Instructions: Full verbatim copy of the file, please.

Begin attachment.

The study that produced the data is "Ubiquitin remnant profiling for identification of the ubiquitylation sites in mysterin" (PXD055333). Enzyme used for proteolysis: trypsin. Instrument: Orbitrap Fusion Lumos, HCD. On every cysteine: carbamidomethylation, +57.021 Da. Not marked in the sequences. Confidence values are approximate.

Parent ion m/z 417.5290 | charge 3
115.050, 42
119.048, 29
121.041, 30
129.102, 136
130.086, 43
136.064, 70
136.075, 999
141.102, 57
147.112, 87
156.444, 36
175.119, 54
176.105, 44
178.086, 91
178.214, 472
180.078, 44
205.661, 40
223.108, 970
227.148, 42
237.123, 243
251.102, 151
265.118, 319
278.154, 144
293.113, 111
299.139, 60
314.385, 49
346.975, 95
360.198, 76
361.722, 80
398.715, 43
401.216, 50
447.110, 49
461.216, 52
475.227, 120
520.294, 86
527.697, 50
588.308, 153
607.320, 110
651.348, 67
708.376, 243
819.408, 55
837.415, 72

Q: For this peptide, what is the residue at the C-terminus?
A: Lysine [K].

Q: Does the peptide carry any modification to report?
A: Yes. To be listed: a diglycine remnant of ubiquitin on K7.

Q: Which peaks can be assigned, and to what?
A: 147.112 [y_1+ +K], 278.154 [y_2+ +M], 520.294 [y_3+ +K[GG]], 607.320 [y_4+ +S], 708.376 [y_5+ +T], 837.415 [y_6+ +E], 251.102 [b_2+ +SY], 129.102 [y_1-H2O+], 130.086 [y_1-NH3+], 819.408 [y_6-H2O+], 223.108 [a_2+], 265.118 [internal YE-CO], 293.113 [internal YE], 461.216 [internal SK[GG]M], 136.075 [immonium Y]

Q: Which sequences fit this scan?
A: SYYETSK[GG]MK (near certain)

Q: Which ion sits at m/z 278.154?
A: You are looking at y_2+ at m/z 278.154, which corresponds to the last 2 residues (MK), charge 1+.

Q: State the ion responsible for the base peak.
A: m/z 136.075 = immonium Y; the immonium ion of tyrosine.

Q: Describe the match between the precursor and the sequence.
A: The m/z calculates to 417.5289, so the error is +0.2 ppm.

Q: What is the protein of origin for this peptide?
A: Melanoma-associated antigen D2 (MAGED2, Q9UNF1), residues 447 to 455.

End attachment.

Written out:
The study that produced the data is "Ubiquitin remnant profiling for identification of the ubiquitylation sites in mysterin" (PXD055333). Enzyme used for proteolysis: trypsin. Instrument: Orbitrap Fusion Lumos, HCD. On every cysteine: carbamidomethylation, +57.021 Da. Not marked in the sequences. Confidence values are approximate.

Parent ion m/z 417.5290 | charge 3
115.050, 42
119.048, 29
121.041, 30
129.102, 136
130.086, 43
136.064, 70
136.075, 999
141.102, 57
147.112, 87
156.444, 36
175.119, 54
176.105, 44
178.086, 91
178.214, 472
180.078, 44
205.661, 40
223.108, 970
227.148, 42
237.123, 243
251.102, 151
265.118, 319
278.154, 144
293.113, 111
299.139, 60
314.385, 49
346.975, 95
360.198, 76
361.722, 80
398.715, 43
401.216, 50
447.110, 49
461.216, 52
475.227, 120
520.294, 86
527.697, 50
588.308, 153
607.320, 110
651.348, 67
708.376, 243
819.408, 55
837.415, 72

Q: For this peptide, what is the residue at the C-terminus?
A: Lysine [K].

Q: Does the peptide carry any modification to report?
A: Yes. To be listed: a diglycine remnant of ubiquitin on K7.

Q: Which peaks can be assigned, and to what?
A: 147.112 [y_1+ +K], 278.154 [y_2+ +M], 520.294 [y_3+ +K[GG]], 607.320 [y_4+ +S], 708.376 [y_5+ +T], 837.415 [y_6+ +E], 251.102 [b_2+ +SY], 129.102 [y_1-H2O+], 130.086 [y_1-NH3+], 819.408 [y_6-H2O+], 223.108 [a_2+], 265.118 [internal YE-CO], 293.113 [internal YE], 461.216 [internal SK[GG]M], 136.075 [immonium Y]

Q: Which sequences fit this scan?
A: SYYETSK[GG]MK (near certain)

Q: Which ion sits at m/z 278.154?
A: You are looking at y_2+ at m/z 278.154, which corresponds to the last 2 residues (MK), charge 1+.

Q: State the ion responsible for the base peak.
A: m/z 136.075 = immonium Y; the immonium ion of tyrosine.

Q: Describe the match between the precursor and the sequence.
A: The m/z calculates to 417.5289, so the error is +0.2 ppm.

Q: What is the protein of origin for this peptide?
A: Melanoma-associated antigen D2 (MAGED2, Q9UNF1), residues 447 to 455.